ENMMET-Opening Up Medieval English Texts

Module Provider: English Literature
Number of credits: 20 [10 ECTS credits]
Level:7
Terms in which taught: Spring term module
Pre-requisites:
Non-modular pre-requisites:
Co-requisites:
Modules excluded:
Current from: 2019/0

Module Convenor: Dr Aisling Byrne

Email: a.byrne@reading.ac.uk

Type of module:

Summary module description:

This module explores literature in English in and at the end of the Middle Ages. This period sees the revival and, indeed, reinvention of English as a literary vernacular, after several generations of domination by French.


Aims:

This module will explore literature in English in and at the end of the Middle Ages. This period sees the revival and, indeed, reinvention of English as a literary vernacular, after several generations of domination by French. Students will explore the great innovations in the form and content of English literature in this period and will be introduced to the work of key authors, like Geoffrey Chaucer. This module will explore new literary forms that emerge in the Middle Ages, like romance, and treatments of new narrative material, such as the Arthurian legend. How do authors in this period interrogate ideas like chivalry, courtly love, religious authority and gender? Students will also explore the wide range of material and performance contexts in which these texts were received – in manuscript, early print, oral recitation, musical and dramatic performance. We will consider how these contexts influence medieval approaches to concepts like the author, genre and textual authority. No prior experience of medieval language or literature is required.


Assessable learning outcomes:

By the end of the module it is expected that the student will be able to:




  • trace the key developments in English literary history in this period

  • place literary works within their cultural and historical context

  • consider how the material conditions of medieval literature affect textual interpretation

  • read Middle English texts in the original

  • conduct and demonstrate independent thought and research in the selection and critical analysis of texts

  • undertake bibliographic research and analysis of primary textual material


Additional outcomes:

Students will develop oral communication skills through seminar discussions. They will develop knowledge of both bibliographic and electronic resources for the study of this period.


Outline content:

This module will look at texts in English written in the fourteenth and fifteenth centuries. We will look at a selection of the major works from this period, like Geoffrey Chaucer’s Canterbury Tales, Thomas Malory’s Morte Darthur, the anonymous Sir Gawain and the Green Knight. We will also consider less canonical voices, like those of female authors, and consider texts by writers working in English in Scotland and Ireland. Other genres covered may include medieval drama, Middle English lyrics, travel writing, literature of mystical experience, and popular romance. Manuscript contexts will be introduced in an accessible manner and we will discuss the evidence they provide for medieval concepts of authorship, and the responses of early readers to specific texts. The course will also trace developments in the history of the book in this period, including the impact of the printing press.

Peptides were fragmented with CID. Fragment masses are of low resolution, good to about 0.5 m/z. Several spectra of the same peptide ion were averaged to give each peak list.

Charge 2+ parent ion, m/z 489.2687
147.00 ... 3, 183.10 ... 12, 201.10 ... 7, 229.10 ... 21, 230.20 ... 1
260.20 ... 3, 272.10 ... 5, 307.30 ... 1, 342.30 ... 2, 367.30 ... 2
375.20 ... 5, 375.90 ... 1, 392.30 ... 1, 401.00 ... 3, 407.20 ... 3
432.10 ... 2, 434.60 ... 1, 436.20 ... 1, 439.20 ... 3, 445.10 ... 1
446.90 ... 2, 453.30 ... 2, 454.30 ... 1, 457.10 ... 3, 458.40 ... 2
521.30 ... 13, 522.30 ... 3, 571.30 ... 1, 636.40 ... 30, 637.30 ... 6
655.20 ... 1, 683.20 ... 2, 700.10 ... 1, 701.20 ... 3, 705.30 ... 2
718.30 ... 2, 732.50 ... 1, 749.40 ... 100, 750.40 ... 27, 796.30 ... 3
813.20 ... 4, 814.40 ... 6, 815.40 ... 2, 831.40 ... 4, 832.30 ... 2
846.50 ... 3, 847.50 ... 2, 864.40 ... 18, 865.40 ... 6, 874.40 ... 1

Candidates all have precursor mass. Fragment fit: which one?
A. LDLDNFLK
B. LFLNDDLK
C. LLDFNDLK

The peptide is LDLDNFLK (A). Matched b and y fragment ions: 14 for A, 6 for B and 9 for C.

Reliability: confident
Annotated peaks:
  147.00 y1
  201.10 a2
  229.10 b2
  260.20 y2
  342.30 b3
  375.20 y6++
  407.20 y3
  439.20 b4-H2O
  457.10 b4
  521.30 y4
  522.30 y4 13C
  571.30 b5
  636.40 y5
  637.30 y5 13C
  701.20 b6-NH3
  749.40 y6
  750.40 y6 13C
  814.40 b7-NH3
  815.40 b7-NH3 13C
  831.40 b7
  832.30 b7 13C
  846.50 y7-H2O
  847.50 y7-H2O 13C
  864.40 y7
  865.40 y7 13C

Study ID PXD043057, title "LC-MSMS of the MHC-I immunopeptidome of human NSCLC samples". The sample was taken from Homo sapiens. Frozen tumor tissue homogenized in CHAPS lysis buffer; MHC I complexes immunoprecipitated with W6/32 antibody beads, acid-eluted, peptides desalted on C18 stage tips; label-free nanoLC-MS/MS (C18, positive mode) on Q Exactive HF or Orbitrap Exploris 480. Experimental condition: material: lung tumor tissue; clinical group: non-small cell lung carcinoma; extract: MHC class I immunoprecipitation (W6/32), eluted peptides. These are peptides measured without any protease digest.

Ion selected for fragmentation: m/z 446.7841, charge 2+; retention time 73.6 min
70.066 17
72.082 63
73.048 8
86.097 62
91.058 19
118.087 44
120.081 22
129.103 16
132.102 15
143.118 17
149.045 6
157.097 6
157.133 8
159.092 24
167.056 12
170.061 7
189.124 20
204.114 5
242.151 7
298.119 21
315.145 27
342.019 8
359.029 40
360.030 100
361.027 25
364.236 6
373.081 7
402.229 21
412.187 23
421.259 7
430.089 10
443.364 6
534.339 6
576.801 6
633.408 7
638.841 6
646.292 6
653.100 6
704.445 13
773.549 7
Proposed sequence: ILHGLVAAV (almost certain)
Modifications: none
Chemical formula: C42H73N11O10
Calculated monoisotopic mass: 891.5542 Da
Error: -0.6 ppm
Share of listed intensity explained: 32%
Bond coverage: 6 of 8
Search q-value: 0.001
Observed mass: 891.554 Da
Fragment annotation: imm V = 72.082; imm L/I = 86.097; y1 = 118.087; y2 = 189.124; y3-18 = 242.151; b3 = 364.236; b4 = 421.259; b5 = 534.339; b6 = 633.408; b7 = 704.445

Brief description of teaching and learning methods:

The module consists of ten weekly seminars, each two-hours long. Each seminar will involve discussion of texts or special material set and prepared in advance. The convenor will be available for consultation on a one-to-one basis to discuss students’ work and the progress of the module as a whole.


Contact hours:
  Autumn Spring Summer
Seminars 20
Guided independent study: 180
       
Total hours by term 200
       
Total hours for module 200

Summative Assessment Methods:
Method Percentage
Written assignment including essay 100

Summative assessment- Examinations:

Summative assessment- Coursework and in-class tests:

Aside from the set readings and questions for discussion, students must submit a 4000-word essay on a topic of their choice, in which they will respond to and develop upon an aspect of the material covered in the seminars. The specific title will be determined by the student in consultation with the module convenor.


Formative assessment methods:

Penalties for late submission:
Penalties for late submission on this module are in accordance with the University policy. Please refer to page 5 of the Postgraduate Guide to Assessment for further information: http://www.reading.ac.uk/internal/exams/student/exa-guidePG.aspx

Assessment requirements for a pass:

50%


Reassessment arrangements:

By re-submission of coursework


Additional Costs (specified where applicable):
1) Required text books:
2) Specialist equipment or materials:
3) Specialist clothing, footwear or headgear:
4) Printing and binding:
5) Computers and devices with a particular specification:
6) Travel, accommodation and subsistence:

Last updated: 10 April 2019

THE INFORMATION CONTAINED IN THIS MODULE DESCRIPTION DOES NOT FORM ANY PART OF A STUDENT'S CONTRACT.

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